In the spinal cord, a process called central sensitization occurs. Central sensitization is a process where neural activity increases, the neuronal receptive field expands, and the nerves become hypersensitive. This is due to an increase in the N-methyl-D-aspartate, or NMDA, activity in the dorsal horn of the spinal cord making them more susceptible to activation by substance P, tachykinins, and neurokinins followed by an upregulation of the receptors in that area. This restructuring of the neural components of the spinal cord can cause the descending inhibitory fibers to lose their target sites. The combination of increased activity to nociceptive signals as well as a decrease in the inhibitory activity from the supraspinal centers is thought to be one of the major contributors to phantom limb pain.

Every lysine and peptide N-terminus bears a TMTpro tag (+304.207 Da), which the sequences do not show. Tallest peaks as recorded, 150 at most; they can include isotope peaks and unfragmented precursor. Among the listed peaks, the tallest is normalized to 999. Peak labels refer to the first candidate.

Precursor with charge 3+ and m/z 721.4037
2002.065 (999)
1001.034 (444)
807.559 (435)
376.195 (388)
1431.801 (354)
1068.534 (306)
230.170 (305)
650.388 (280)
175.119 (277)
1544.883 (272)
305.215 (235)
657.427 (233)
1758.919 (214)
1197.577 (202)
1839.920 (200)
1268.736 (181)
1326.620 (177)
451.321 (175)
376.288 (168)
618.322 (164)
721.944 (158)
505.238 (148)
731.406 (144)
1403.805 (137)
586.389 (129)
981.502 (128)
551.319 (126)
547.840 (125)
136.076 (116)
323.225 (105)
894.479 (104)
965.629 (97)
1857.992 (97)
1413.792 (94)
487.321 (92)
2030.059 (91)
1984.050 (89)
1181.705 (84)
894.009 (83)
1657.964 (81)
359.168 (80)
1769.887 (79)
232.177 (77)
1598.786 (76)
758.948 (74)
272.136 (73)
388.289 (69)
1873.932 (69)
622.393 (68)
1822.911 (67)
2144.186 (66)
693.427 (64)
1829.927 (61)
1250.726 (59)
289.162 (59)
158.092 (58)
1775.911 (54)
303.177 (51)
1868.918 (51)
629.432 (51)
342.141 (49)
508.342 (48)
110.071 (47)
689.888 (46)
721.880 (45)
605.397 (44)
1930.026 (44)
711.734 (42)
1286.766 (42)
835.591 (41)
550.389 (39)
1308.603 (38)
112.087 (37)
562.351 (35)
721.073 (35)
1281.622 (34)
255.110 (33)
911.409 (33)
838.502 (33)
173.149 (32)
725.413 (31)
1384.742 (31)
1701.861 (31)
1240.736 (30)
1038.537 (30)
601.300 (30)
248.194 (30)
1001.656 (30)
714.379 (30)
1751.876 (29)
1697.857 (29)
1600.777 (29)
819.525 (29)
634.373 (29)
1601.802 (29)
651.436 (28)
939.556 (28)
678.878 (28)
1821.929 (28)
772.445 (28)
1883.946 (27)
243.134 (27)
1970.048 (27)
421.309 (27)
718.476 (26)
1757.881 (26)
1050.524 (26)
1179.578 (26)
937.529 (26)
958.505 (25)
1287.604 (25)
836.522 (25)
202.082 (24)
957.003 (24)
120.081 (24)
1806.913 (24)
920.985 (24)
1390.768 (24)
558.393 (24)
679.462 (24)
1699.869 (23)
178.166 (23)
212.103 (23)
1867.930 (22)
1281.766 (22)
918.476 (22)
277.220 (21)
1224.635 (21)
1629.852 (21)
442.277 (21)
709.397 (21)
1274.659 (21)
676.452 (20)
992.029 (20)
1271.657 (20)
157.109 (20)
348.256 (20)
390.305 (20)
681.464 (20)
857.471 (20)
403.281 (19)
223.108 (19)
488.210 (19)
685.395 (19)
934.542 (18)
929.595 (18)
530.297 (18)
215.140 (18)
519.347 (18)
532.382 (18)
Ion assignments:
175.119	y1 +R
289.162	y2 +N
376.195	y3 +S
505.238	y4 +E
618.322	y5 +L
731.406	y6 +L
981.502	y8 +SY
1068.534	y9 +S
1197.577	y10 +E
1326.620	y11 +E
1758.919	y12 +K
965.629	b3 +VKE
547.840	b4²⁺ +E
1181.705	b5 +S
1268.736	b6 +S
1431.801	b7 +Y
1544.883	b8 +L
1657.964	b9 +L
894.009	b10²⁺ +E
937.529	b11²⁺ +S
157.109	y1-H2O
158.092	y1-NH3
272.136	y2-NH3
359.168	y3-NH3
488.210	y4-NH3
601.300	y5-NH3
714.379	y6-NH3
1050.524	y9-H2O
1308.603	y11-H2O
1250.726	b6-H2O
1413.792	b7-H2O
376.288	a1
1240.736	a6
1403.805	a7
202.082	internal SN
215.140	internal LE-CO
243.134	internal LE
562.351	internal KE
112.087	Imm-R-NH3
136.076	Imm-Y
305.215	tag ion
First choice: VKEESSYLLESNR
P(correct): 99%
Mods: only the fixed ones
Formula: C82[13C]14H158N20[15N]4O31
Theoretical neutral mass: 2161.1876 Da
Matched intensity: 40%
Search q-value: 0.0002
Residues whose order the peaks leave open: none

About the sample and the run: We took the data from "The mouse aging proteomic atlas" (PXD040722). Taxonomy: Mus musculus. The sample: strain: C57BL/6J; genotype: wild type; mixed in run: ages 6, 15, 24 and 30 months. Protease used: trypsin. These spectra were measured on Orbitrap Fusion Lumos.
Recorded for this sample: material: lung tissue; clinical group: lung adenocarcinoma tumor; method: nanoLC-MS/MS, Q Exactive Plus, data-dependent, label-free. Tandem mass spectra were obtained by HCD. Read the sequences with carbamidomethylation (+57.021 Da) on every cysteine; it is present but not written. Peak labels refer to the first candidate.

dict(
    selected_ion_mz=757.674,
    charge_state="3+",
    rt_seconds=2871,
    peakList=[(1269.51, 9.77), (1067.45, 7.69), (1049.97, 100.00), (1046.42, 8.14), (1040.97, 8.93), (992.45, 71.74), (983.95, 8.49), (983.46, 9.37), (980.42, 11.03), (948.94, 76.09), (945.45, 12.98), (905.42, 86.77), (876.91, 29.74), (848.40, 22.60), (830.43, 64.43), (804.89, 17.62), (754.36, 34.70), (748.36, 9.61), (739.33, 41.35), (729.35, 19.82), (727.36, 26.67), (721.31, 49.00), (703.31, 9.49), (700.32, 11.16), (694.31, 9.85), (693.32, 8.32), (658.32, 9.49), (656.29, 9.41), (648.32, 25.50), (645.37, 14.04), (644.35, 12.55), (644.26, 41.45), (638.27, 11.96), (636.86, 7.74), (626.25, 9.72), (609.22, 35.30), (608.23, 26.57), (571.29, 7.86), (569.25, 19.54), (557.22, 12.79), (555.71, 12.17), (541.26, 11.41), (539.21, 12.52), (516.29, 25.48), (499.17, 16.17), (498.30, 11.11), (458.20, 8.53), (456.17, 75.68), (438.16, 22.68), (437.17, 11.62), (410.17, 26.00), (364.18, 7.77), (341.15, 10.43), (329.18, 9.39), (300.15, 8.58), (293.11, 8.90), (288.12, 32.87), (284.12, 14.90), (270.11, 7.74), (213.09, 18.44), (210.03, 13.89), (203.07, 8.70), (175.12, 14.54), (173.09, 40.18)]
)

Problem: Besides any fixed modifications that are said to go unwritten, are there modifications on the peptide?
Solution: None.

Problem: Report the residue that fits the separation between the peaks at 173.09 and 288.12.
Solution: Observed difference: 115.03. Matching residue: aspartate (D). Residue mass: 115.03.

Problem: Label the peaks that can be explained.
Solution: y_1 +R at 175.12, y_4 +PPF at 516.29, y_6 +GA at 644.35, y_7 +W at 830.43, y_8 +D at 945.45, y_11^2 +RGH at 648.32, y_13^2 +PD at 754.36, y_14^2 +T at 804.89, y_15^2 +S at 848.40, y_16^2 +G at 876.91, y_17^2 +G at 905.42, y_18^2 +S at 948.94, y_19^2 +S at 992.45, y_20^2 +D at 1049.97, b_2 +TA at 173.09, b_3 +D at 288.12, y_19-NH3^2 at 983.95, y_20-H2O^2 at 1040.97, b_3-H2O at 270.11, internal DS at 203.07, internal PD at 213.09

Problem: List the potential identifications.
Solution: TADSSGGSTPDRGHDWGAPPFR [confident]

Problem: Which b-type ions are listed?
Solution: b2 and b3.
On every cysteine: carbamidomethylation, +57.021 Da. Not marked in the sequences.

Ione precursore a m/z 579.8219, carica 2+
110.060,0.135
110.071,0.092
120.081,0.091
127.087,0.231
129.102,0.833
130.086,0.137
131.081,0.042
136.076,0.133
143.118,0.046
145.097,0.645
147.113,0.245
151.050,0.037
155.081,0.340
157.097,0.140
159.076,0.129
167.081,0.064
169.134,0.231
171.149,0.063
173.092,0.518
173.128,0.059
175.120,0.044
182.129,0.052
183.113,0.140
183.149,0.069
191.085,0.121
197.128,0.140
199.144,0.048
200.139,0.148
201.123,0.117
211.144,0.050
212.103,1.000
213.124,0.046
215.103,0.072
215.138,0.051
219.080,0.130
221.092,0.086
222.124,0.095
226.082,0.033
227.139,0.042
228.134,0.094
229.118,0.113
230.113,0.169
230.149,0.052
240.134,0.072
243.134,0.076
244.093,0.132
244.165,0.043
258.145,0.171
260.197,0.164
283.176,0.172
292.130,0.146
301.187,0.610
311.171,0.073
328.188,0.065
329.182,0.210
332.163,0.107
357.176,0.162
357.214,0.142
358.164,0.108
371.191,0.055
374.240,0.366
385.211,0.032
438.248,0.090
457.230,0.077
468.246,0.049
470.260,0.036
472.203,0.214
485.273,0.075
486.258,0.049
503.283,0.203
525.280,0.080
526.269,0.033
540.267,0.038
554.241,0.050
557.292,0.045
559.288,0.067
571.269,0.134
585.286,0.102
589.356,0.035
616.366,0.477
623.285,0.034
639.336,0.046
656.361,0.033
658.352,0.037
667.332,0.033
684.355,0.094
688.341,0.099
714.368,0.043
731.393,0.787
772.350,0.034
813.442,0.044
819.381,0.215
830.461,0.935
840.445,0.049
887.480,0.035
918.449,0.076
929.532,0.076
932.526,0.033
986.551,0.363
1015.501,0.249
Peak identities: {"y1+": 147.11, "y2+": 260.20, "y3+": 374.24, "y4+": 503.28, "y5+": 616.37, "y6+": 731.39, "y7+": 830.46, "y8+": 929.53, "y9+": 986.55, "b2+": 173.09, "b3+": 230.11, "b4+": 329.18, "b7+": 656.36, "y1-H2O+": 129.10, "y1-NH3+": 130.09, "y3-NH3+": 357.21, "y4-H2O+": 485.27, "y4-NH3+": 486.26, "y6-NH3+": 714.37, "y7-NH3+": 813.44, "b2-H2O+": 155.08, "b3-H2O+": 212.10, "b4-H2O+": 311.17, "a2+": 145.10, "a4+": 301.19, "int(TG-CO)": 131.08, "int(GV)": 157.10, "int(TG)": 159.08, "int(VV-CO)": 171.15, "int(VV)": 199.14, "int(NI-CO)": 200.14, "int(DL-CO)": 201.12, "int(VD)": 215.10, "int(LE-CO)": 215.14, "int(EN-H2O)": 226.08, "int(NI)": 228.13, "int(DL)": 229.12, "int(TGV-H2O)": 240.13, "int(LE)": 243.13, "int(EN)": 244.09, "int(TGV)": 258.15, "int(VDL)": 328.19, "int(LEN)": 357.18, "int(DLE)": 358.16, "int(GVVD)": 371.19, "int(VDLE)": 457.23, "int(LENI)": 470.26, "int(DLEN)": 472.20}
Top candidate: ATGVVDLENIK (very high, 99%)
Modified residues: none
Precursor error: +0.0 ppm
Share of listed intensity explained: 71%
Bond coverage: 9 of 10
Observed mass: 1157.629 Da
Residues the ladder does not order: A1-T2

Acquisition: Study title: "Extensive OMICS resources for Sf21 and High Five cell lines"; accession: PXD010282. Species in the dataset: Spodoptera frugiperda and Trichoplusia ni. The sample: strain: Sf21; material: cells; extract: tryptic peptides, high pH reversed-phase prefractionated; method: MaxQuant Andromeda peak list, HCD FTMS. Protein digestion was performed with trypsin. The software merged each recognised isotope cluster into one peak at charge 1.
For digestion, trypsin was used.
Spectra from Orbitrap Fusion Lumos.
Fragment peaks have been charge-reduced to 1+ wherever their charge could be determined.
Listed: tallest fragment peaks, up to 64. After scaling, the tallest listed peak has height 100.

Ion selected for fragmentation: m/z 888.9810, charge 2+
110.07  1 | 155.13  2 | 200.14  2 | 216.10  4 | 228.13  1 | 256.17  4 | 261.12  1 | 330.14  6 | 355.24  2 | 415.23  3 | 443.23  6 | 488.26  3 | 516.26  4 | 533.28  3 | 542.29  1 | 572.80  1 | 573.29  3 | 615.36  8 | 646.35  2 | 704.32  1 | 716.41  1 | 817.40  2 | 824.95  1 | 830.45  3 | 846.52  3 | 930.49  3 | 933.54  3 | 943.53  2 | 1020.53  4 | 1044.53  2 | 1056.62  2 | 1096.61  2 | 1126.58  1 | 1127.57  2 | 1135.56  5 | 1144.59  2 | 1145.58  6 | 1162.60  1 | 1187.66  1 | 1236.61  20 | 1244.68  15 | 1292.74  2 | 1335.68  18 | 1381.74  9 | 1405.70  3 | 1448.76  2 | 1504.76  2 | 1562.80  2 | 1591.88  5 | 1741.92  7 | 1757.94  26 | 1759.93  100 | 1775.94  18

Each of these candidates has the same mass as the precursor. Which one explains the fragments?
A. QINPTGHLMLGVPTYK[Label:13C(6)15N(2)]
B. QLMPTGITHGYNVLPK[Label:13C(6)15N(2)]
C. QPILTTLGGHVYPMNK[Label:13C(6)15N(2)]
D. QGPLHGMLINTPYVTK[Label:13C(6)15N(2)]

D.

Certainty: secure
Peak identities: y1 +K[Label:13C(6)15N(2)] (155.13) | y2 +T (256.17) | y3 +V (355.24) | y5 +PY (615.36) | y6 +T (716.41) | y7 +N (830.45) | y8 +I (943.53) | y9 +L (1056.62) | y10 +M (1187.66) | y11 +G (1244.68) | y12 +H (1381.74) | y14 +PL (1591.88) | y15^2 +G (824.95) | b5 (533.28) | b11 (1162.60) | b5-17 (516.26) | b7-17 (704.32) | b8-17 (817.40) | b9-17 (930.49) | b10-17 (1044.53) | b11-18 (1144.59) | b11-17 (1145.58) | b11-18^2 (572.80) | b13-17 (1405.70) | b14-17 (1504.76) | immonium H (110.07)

Over the past few years, there has been significant research into cortical reorganization and is a commonly cited factor in phantom limb pain. During this process, the areas of the cortex that represent the amputated area are taken over by the neighboring regions in both the primary somatosensory and the motor cortex. Cortical reorganization partially explains why nociceptive stimulation of the nerves in the residual limb and surrounding area can cause pain and sensation in the missing limb. There is also a correlation between the extent of cortical reorganization and the amount of pain that the patient feels.
Chronic pain has been shown to be multi-factorial with a strong psychological component. Phantom limb pain can often develop into chronic pain syndrome and for treatment to have a higher chance of success the patient’s pain behaviors and pain processing should be addressed. Depression, anxiety, and increased stress are all triggers for phantom limb pain.
What Causes Phantom Limb Pain?